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Midwest Flooding: South Bend, IN Eatery Helps Feed Community

As river levels go down in the Midwest, the American Red Cross continues to provide shelter, food and relief supplies across Indiana, Michigan and Kentucky.

Shelters are open across the three states where 35 people spent Tuesday night. Red Cross workers have already provided more than 1,400 overnight shelter stays, 29,000 meals and 36,000 relief supplies in Indiana, Michigan, West Virginia, Kentucky and Ohio since the flooding began. In Gallatan County in Illinois, several rivers are still very high and Red Cross workers are providing food for people involved in efforts to hold the water back with sandbags.


In one part of Indiana, a local restaurant has been supporting Red Cross feeding efforts. Here is their story:

David Vite once knew little about the Red Cross. Then he found himself playing a critical role in a disaster response in his hometown — and he discovered the Red Cross was “absolutely amazing.”

At the height of the crisis after a flood in northern Indiana, the restaurateur and caterer, along with his staff, were making 1,800 meals a day for the Red Cross to deliver to victims. His well-known local business, The Skillet, had become a major Red Cross supplier.

“Here in South Bend we had an incredible need with the rivers that were just overfilling,” he said. “It was terrific that we were able to assist our community by partnering with the Red Cross.”

Sherry Fagner, the feeding program lead for the Red Cross disaster operation, searched high and low before deciding Vite’s business was the best fit. As a resident of nearby Pulaski County, she was pleased that Vite was local — and that he used local vendors and food, such as Benton Harbor apples, meaning the local economy was getting a boost after the disaster as well.

“It couldn’t have worked out any better,” she said. And the food? “It tastes delicious.”

Every day, Red Cross emergency response vehicles were pulling into The Skillet’s parking lot twice a day, not far from the University of Notre Dame. In the morning it was for 900 lunches and in the afternoon, 900 hot dinners. Every meal had an entrée, vegetable, starch and fruit, headed to residents of areas that had flooded. In one week, The Skillet produced more than 11,000 meals.

“They are so appreciative,” said Cindy Peterson, one of the Northern Indiana Red Cross volunteers. “Here they are working their butts off and we’re bringing meals to them so they don’t have to stop. And that’s big.”

Vite’s staff of 25 were coming in at 4:00 a.m. with some were still working at 8:00 p.m. The Skillet was busier than during the December holiday rush.

For Tom Douthart, a chef with The Skillet for 10 years, it was a new experience. “It feels great that my job is to get people what they need in a time of need.”

He and Vite know the value of a good meal. “I know what a homemade meal means,” Vite said. “It makes you feel good that someone really cares.”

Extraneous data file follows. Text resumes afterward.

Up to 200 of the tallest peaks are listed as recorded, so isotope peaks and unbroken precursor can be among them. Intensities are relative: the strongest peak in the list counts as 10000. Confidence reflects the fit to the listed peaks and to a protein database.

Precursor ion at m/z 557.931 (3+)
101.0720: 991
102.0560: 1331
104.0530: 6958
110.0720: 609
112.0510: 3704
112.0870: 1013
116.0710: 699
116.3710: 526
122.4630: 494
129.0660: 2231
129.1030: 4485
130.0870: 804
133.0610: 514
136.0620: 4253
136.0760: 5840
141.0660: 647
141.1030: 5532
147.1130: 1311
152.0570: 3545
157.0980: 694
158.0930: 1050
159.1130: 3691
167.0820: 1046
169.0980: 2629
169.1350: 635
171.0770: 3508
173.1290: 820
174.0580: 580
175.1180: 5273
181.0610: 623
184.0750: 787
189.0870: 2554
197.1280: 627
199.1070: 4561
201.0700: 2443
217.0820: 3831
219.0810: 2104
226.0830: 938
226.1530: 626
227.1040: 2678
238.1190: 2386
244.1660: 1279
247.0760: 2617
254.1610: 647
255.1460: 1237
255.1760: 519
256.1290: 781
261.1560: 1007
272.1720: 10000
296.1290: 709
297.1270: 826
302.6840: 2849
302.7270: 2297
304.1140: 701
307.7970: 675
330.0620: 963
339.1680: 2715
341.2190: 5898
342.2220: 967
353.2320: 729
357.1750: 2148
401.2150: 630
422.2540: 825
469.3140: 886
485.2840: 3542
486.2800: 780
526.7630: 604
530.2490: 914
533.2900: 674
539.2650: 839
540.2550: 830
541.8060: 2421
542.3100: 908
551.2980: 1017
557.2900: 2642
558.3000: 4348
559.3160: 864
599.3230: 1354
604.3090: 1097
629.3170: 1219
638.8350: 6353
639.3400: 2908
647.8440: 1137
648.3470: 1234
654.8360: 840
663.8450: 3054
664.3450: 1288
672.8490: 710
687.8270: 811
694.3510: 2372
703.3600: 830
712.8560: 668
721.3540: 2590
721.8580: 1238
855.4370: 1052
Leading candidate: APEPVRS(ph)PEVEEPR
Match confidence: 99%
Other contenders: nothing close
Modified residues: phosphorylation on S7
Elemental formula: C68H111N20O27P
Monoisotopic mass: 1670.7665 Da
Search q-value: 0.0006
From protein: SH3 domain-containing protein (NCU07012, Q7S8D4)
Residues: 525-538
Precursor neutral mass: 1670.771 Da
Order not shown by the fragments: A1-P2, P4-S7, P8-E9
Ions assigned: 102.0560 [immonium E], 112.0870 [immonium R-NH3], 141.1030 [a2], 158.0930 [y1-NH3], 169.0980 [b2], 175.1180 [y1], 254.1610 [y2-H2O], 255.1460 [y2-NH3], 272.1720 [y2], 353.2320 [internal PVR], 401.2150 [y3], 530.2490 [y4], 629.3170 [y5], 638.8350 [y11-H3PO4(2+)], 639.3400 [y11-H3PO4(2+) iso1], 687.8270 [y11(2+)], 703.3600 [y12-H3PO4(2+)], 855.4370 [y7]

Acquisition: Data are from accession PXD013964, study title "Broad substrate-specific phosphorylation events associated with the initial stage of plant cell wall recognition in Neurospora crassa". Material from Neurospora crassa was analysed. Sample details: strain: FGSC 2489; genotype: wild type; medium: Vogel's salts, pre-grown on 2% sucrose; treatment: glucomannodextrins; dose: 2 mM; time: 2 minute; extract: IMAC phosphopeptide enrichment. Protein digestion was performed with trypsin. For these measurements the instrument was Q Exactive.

STAY SAFE The Red Cross urges people who may be impacted to follow these safety steps.

  • Listen to local officials and evacuate if told to do so.
  • Continue listening to local area radio, NOAA radio or TV stations for the latest information and updates.
  • Be prepared to evacuate at a moment’s notice. When a flood or flash flood warning is issued for your area, head for higher ground and stay there.
  • Turn around, don’t drown. Don't walk, swim or drive through floodwater. Just six inches of fast-flowing water can knock you over and two feet will float a car.
  • If caught on a flooded road with rapidly rising waters, get out of the car quickly and move to higher ground.
  • Don't walk on beaches or riverbanks.
  • Don’t allow children to play in or near flood water.
  • Avoid contact with floodwater. It may be contaminated with sewage or contain dangerous insects or animals.
  • Stay out of areas subject to flooding. Underpasses, dips, low spots, canyons, washes, etc. can become filled with water.
  • Be especially cautious at night when it is harder to recognize flood danger.
  • More information, including a flood safety checklist in several languages, is available here.

    DOWNLOAD EMERGENCY People should download the free Red Cross Emergency App to receive emergency alerts and information about what to do in case of tornadoes, flooding and other disasters, as well as locations of shelters. The App also includes emergency first aid information and an ‘I’m Safe’ feature which allows people to instantly see if loved ones are okay. The free Emergency App is available in app stores by searching for the American Red Cross or going to

    About the American Red Cross:

    The American Red Cross shelters, feeds and provides emotional support to victims of disasters; supplies about 40 percent of the nation's blood; teaches skills that save lives; provides international humanitarian aid; and supports military members and their families. The Red Cross is a not-for-profit organization that depends on volunteers and the generosity of the American public to perform its mission. For more information, please visit or, or visit us on Twitter at @RedCross.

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